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Continuous-time random walk

From Wikipedia, the free encyclopedia

In mathematics, a continuous-time random walk (CTRW) is a generalization of a random walk where the wandering particle waits for a random time between jumps. It is a stochastic jump process with arbitrary distributions of jump lengths and waiting times.[1][2][3] More generally it can be seen to be a special case of a Markov renewal process.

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Transcription

Contents

Motivation

CTRW was introduced by Montroll and Weiss[4] as a generalization of physical diffusion process to effectively describe anomalous diffusion, i.e., the super- and sub-diffusive cases. An equivalent formulation of the CTRW is given by generalized master equations.[5] A connection between CTRWs and diffusion equations with fractional time derivatives has been established.[6] Similarly, time-space fractional diffusion equations can be considered as CTRWs with continuously distributed jumps or continuum approximations of CTRWs on lattices.[7]

Formulation

A simple formulation of a CTRW is to consider the stochastic process defined by

whose increments are iid random variables taking values in a domain and is the number of jumps in the interval . The probability for the process taking the value at time is then given by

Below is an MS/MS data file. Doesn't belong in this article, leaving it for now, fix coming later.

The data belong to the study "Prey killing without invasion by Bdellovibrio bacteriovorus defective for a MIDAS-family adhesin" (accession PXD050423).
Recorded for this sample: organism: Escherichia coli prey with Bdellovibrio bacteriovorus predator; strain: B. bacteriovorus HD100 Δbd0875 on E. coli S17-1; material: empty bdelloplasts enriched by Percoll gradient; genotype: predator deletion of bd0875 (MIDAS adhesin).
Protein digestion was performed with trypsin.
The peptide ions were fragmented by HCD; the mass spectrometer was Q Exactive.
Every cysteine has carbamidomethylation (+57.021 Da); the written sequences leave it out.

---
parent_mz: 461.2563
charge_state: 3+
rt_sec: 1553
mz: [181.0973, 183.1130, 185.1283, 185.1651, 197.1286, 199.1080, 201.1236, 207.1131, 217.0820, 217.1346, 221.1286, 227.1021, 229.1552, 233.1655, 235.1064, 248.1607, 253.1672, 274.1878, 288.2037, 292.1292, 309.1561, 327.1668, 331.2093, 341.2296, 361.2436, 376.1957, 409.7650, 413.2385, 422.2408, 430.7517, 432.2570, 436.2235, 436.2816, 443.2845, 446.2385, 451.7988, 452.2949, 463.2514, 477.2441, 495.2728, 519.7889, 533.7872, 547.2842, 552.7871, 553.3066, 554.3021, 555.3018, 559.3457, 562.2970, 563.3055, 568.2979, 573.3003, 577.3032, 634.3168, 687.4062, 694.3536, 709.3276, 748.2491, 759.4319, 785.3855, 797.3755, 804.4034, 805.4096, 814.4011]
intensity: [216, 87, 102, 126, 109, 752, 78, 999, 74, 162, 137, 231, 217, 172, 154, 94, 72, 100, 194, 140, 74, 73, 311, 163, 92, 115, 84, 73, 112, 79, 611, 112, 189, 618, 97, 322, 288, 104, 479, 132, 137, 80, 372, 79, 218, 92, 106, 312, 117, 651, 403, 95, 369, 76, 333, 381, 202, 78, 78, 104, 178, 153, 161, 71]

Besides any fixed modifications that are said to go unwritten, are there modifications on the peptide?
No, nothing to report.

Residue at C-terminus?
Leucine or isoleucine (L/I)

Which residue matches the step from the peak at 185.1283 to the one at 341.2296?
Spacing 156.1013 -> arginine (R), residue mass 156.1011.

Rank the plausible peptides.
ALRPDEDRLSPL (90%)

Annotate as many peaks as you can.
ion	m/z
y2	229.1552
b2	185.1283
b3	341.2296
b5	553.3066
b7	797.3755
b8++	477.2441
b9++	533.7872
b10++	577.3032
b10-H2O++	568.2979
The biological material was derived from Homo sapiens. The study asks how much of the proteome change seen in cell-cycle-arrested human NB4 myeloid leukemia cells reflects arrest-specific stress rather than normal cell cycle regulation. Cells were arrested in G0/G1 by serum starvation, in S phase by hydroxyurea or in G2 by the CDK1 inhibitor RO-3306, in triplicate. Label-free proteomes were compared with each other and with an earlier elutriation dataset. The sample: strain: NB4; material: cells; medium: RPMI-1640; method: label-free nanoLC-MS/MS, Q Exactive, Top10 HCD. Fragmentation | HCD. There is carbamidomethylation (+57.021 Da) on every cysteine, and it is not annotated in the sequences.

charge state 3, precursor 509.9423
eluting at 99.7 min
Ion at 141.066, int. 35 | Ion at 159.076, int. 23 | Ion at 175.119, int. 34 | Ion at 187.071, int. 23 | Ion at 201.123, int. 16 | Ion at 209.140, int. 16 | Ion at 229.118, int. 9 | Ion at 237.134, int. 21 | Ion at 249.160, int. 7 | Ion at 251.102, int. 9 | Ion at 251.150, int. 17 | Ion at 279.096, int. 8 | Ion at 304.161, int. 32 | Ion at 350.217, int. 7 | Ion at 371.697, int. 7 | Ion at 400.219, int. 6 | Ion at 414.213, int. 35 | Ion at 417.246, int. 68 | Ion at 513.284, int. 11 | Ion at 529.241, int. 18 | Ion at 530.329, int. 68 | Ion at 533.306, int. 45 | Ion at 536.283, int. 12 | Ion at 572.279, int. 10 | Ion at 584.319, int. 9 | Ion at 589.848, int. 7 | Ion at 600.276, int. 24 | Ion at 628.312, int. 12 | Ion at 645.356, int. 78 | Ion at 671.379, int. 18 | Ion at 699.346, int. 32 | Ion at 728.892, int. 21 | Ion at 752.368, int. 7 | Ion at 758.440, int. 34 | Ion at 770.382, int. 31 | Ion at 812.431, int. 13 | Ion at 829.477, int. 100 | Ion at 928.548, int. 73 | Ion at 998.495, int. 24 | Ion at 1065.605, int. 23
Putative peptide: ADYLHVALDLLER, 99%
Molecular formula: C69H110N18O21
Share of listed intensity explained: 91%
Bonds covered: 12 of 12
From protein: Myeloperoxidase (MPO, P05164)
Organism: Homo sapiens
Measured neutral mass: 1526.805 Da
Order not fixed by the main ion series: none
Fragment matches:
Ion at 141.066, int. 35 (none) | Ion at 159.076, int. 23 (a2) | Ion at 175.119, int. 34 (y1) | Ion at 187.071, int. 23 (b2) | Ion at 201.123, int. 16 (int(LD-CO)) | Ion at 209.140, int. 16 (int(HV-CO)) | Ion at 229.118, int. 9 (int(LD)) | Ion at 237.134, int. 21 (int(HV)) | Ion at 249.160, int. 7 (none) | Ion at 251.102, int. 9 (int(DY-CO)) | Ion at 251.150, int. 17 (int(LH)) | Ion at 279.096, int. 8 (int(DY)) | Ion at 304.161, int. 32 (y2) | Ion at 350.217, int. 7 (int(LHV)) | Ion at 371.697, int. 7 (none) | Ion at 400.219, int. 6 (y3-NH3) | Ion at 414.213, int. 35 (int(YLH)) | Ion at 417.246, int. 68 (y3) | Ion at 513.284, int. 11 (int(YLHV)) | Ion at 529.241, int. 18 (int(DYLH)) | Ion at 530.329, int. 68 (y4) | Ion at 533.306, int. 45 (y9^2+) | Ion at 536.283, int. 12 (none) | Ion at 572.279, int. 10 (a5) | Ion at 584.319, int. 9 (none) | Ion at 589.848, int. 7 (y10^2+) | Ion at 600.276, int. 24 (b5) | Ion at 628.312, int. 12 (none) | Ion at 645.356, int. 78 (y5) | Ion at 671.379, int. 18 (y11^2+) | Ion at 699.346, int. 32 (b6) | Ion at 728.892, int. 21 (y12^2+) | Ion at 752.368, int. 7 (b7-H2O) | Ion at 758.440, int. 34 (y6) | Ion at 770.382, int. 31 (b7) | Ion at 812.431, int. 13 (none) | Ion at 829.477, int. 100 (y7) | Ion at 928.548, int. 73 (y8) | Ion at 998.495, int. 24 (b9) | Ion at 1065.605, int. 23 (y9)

Here is the probability for the process taking the value after jumps, and is the probability of having jumps after time .

Montroll-Weiss formula

We denote by the waiting time in between two jumps of and by its distribution. The Laplace transform of is defined by

Similarly, the characteristic function of the jump distribution is given by its Fourier transform:

One can show that the Laplace-Fourier transform of the probability is given by

The above is called Montroll-Weiss formula.

Examples

The homogeneous Poisson point process is a continuous time random walk with exponential holding times and with each increment deterministically equal to 1.

References

  1. ^ Klages, Rainer; Radons, Guenther; Sokolov, Igor M. (2008-09-08). Anomalous Transport: Foundations and Applications. ISBN 9783527622986.
  2. ^ Paul, Wolfgang; Baschnagel, Jörg (2013-07-11). Stochastic Processes: From Physics to Finance. Springer Science & Business Media. pp. 72–. ISBN 9783319003276. Retrieved 25 July 2014.
  3. ^ Slanina, Frantisek (2013-12-05). Essentials of Econophysics Modelling. OUP Oxford. pp. 89–. ISBN 9780191009075. Retrieved 25 July 2014.
  4. ^ Elliott W. Montroll; George H. Weiss (1965). "Random Walks on Lattices. II". J. Math. Phys. 6 (2): 167. Bibcode:1965JMP.....6..167M. doi:10.1063/1.1704269.
  5. ^ . M. Kenkre; E. W. Montroll; M. F. Shlesinger (1973). "Generalized master equations for continuous-time random walks". Journal of Statistical Physics. 9 (1): 45–50. Bibcode:1973JSP.....9...45K. doi:10.1007/BF01016796.
  6. ^ Hilfer, R.; Anton, L. (1995). "Fractional master equations and fractal time random walks". Phys. Rev. E. 51 (2): R848–R851. Bibcode:1995PhRvE..51..848H. doi:10.1103/PhysRevE.51.R848.
  7. ^ Gorenflo, Rudolf; Mainardi, Francesco; Vivoli, Alessandro (2005). "Continuous-time random walk and parametric subordination in fractional diffusion". Chaos, Solitons & Fractals. 34 (1): 87–103. arXiv:cond-mat/0701126. Bibcode:2007CSF....34...87G. doi:10.1016/j.chaos.2007.01.052.
This page was last edited on 24 May 2019, at 10:04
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